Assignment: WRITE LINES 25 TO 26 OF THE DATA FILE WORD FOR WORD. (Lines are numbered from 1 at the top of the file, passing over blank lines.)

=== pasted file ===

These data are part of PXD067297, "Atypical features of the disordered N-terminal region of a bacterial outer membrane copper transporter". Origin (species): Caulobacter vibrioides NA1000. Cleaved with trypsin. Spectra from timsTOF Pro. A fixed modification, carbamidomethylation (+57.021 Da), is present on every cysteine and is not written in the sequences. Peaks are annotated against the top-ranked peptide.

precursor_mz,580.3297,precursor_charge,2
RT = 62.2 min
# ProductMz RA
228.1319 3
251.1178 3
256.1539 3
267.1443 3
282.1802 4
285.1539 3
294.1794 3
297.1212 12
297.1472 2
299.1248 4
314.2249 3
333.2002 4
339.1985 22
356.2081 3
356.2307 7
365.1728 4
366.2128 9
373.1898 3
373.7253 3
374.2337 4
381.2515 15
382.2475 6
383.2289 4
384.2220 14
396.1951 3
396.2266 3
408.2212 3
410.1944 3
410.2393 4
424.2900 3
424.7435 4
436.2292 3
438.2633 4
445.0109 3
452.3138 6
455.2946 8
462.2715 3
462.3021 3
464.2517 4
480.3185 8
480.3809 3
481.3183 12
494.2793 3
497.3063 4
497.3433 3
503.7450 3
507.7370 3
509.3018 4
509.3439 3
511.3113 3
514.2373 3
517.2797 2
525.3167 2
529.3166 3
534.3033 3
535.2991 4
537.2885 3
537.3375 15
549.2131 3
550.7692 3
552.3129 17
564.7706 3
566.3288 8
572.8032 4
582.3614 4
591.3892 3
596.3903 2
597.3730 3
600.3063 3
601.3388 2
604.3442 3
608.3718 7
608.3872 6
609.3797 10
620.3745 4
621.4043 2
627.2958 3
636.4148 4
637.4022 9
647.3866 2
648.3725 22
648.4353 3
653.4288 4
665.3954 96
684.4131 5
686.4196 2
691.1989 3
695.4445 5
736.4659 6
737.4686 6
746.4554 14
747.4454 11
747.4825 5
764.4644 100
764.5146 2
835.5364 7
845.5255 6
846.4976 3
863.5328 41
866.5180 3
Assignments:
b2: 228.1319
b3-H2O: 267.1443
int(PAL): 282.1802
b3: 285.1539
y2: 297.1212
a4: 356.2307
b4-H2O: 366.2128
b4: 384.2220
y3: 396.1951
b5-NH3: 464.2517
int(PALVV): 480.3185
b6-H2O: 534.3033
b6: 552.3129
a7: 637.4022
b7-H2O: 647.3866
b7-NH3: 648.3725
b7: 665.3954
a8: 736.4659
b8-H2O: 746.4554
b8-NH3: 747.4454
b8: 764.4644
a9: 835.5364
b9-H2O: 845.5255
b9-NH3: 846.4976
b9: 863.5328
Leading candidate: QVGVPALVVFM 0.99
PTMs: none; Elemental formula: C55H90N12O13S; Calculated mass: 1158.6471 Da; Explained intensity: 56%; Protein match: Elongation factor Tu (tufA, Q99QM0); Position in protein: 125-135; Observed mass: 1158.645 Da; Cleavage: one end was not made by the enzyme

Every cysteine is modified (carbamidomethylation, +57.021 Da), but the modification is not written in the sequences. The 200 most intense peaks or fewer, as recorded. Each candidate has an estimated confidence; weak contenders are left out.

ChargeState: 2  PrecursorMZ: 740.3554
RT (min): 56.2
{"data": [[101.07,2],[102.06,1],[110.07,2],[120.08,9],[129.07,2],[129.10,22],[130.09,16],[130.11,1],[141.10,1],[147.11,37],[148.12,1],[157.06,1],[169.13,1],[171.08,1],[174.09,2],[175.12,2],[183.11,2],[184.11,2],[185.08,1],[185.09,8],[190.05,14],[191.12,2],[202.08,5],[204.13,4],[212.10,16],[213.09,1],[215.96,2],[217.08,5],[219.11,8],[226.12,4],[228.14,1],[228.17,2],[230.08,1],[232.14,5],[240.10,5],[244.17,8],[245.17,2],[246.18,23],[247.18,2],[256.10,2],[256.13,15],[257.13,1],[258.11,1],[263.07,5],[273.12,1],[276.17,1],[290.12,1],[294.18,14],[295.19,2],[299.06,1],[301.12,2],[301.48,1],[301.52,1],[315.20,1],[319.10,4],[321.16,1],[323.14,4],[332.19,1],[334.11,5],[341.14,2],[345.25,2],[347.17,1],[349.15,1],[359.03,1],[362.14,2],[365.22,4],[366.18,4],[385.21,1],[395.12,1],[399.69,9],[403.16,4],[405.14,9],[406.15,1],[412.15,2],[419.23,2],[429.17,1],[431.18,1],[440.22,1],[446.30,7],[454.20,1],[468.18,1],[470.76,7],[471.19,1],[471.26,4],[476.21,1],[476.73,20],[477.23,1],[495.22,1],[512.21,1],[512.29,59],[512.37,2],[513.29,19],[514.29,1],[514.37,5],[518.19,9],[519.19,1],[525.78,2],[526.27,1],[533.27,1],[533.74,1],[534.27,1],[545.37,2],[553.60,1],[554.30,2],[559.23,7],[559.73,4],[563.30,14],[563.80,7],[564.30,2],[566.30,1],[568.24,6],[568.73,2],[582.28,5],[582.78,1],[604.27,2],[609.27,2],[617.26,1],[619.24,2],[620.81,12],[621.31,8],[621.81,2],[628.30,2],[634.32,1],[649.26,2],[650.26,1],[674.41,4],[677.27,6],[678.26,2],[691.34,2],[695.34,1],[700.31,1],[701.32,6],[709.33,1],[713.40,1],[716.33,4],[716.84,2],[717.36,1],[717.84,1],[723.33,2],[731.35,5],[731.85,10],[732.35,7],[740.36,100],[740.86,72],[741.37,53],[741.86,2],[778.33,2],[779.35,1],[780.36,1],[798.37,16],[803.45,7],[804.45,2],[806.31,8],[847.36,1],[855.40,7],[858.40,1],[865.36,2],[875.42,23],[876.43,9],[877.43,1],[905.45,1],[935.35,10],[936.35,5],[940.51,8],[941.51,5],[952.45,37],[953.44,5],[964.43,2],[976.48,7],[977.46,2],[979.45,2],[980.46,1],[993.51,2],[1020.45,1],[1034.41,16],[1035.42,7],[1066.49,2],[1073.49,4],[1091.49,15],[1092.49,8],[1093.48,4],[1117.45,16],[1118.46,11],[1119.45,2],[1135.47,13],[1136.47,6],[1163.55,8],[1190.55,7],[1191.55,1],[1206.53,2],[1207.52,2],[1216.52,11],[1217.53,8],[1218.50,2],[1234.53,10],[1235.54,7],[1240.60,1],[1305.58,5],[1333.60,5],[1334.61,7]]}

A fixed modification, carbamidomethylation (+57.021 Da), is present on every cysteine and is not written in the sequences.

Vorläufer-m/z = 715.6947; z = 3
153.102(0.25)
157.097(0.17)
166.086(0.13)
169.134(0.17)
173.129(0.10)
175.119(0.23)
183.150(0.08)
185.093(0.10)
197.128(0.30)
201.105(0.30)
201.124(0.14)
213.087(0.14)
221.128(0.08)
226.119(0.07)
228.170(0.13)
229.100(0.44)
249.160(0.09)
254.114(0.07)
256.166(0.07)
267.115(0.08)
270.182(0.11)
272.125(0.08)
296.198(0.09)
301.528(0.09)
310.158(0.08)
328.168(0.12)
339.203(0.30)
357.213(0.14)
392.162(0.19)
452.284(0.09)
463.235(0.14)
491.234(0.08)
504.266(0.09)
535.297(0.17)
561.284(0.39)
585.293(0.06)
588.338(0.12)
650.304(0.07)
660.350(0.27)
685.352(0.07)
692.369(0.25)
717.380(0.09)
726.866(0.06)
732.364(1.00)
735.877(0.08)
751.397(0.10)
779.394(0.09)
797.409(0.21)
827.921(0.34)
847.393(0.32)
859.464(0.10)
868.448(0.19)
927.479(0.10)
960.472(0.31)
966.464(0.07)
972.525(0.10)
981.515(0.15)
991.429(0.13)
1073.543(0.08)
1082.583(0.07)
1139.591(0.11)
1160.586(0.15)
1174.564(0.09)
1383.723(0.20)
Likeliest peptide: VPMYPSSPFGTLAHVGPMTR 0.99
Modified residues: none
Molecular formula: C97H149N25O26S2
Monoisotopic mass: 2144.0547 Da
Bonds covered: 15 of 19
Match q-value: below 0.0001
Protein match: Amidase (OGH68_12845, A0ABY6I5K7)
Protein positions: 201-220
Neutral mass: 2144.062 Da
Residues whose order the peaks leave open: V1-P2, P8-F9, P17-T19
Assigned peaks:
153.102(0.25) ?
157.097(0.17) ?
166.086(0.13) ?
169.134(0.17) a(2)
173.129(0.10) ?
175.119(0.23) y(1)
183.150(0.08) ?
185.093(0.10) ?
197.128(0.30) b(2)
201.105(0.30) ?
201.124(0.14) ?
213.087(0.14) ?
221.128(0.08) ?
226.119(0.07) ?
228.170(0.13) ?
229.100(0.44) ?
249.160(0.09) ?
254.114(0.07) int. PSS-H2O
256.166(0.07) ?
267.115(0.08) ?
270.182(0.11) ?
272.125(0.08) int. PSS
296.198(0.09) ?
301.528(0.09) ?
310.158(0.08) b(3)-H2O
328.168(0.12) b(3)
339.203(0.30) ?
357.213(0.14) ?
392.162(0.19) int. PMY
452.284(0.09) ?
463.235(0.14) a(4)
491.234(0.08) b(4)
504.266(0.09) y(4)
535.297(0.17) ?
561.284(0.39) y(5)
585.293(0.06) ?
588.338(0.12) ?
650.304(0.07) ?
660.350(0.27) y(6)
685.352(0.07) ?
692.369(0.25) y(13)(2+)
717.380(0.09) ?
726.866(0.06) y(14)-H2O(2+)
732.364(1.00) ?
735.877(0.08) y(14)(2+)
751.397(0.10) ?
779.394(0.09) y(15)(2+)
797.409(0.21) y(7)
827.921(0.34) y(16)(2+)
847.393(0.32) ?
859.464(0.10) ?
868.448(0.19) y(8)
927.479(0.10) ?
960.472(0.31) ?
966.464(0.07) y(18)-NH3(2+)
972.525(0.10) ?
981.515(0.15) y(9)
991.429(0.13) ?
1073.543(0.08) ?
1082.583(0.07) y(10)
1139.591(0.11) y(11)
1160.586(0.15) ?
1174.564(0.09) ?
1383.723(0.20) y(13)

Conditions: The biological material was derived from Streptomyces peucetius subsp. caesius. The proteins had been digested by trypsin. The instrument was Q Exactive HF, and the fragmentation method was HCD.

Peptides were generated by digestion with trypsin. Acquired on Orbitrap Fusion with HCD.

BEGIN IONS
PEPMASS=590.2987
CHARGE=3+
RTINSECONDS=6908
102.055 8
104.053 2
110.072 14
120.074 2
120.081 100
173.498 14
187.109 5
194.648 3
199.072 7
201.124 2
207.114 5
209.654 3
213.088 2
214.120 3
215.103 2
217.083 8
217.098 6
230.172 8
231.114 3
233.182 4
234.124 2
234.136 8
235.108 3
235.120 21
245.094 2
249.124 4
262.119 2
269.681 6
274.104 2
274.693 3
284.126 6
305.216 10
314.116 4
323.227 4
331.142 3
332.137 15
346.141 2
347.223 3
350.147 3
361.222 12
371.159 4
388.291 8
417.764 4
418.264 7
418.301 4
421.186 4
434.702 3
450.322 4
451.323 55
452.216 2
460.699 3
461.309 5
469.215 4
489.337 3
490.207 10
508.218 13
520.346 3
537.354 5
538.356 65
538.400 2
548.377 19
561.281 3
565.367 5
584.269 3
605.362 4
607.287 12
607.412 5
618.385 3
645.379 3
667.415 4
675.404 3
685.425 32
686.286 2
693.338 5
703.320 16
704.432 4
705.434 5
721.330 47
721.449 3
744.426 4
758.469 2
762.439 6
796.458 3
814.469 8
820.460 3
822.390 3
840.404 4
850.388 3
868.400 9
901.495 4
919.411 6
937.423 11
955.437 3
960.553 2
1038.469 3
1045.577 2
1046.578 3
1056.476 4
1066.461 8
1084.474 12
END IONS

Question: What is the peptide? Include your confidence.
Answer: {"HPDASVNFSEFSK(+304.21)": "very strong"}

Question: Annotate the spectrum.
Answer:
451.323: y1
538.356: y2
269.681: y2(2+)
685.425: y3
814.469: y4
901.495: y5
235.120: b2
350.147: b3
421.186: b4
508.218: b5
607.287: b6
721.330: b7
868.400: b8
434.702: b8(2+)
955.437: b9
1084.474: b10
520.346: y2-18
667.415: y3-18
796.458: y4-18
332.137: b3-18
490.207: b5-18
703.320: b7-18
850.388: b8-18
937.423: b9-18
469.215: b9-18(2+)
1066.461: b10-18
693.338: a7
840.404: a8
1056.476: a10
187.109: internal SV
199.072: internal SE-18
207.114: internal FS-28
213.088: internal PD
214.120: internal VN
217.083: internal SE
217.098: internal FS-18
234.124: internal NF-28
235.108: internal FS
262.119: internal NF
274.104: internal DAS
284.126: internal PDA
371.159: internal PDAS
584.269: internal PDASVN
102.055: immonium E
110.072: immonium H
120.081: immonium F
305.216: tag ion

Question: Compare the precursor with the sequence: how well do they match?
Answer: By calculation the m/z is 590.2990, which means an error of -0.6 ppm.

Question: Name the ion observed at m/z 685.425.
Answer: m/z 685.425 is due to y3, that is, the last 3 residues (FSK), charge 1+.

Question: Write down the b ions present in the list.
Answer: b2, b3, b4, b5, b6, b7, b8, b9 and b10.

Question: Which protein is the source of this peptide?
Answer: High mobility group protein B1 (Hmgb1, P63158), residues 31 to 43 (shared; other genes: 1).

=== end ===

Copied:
381.2515 15
382.2475 6